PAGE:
Show, don't tell: "This year we took the concept of being 'Conscious' a bit further internally. When we need to buy something, we look out for either second-hand, upcycled solutions or products made from natural materials. Even our new office is furnished with tables, chairs, cupboards, and scrap materials bought at a second-hand market. Our tables were mixed and matched with scrap wood surfaces - with a fresh coat of paint they were as good as new. Old wooden and metal chairs were restored with a scrubbing and some care. We were reluctant to go for conventional air-conditioning at the new office, and opted for an environment-friendly solution which employs earthenware pots and flowing water. It will be up and running soon."
Raffael Kably, Partner and general manager at Soul and Surf
The big lesson: Create change for yourself and those around you.
“We set out to live a better work life balance for ourselves while creating positive change around us. It is important to us at Soul & Surf to give back to the local community in anyway possible. We have a policy of hiring as many people from the local community as possible and paying higher (sometimes double) than the average wage in the area. We also work with local kids teaching them to surf, yoga or any other skills they may be interested to learn that can help them be successful in the future. We have hired and trained three local surf instructors giving them international level qualifications, jobs with high paying wages and the opportunity to travel and work in any of our businesses around the world.”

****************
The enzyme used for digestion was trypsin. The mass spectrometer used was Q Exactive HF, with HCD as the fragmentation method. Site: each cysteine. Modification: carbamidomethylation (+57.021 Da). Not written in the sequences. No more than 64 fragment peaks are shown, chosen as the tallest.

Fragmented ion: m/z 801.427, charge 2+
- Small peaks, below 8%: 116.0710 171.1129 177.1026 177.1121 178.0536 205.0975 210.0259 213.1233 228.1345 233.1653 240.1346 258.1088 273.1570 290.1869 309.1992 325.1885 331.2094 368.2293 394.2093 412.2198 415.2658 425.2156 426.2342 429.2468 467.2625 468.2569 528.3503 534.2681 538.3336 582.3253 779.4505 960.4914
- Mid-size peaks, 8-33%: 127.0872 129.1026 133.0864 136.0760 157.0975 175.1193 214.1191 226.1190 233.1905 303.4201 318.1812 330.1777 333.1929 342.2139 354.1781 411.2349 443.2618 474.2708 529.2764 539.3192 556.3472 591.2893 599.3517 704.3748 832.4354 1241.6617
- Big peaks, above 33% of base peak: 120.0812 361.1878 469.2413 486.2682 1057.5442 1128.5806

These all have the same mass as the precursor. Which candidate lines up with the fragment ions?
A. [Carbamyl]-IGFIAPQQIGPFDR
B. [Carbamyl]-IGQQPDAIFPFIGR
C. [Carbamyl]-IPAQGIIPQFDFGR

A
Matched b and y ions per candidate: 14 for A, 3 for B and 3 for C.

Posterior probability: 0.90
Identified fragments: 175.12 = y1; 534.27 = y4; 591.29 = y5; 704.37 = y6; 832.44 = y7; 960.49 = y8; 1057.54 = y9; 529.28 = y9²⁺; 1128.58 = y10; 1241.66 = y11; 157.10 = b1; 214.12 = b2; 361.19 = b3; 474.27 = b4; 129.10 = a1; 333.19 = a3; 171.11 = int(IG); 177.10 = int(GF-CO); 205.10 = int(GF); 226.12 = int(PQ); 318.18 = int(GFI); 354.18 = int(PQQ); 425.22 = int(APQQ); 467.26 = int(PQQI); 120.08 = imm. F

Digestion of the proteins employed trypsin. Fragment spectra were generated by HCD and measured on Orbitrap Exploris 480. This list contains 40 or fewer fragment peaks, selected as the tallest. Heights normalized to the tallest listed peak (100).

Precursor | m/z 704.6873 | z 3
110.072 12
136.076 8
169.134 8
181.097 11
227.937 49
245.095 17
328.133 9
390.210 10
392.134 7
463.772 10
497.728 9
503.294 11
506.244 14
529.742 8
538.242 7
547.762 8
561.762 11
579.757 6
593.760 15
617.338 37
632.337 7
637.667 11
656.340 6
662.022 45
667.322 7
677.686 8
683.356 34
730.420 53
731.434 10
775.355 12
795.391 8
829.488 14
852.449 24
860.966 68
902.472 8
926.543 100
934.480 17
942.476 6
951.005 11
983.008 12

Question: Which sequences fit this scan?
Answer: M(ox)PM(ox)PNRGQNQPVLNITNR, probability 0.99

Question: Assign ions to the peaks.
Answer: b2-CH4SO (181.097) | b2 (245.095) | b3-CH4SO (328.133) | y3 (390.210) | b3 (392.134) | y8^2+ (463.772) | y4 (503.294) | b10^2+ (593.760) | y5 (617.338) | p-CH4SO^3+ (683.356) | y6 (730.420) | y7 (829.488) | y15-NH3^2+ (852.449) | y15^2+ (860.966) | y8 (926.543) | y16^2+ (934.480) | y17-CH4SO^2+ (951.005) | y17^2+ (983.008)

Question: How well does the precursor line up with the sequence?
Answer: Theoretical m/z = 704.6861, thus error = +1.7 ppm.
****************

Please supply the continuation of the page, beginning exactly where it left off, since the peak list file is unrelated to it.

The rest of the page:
Show, don't tell: We also have various beach cleaning, zero (single use) plastic and recycling set up so we are able to reduce our impact on the environment.
Sarvangi Shah, Marketing director at Mandala
The big lesson: Stick to your vision across all aspects of business.
“Being true to what you believe and really actively trying to follow that principle throughout every aspect of your business is something that can be an extremely rewarding process.
Mandala aims to bring crisp, quality produce of a farmer’s market to the consumer’s doorstep faster. Going to farmer’s markets opened our eyes towards sourcing ethically. We use only sustainably sourced vegetables and procure from local farmers as much as possible. The provenance of its food is paramount. Using only fresh, unprocessed produce ensures the vitality of the ingredients. Likewise, all our packaging is biodegradable and made from bagasse.”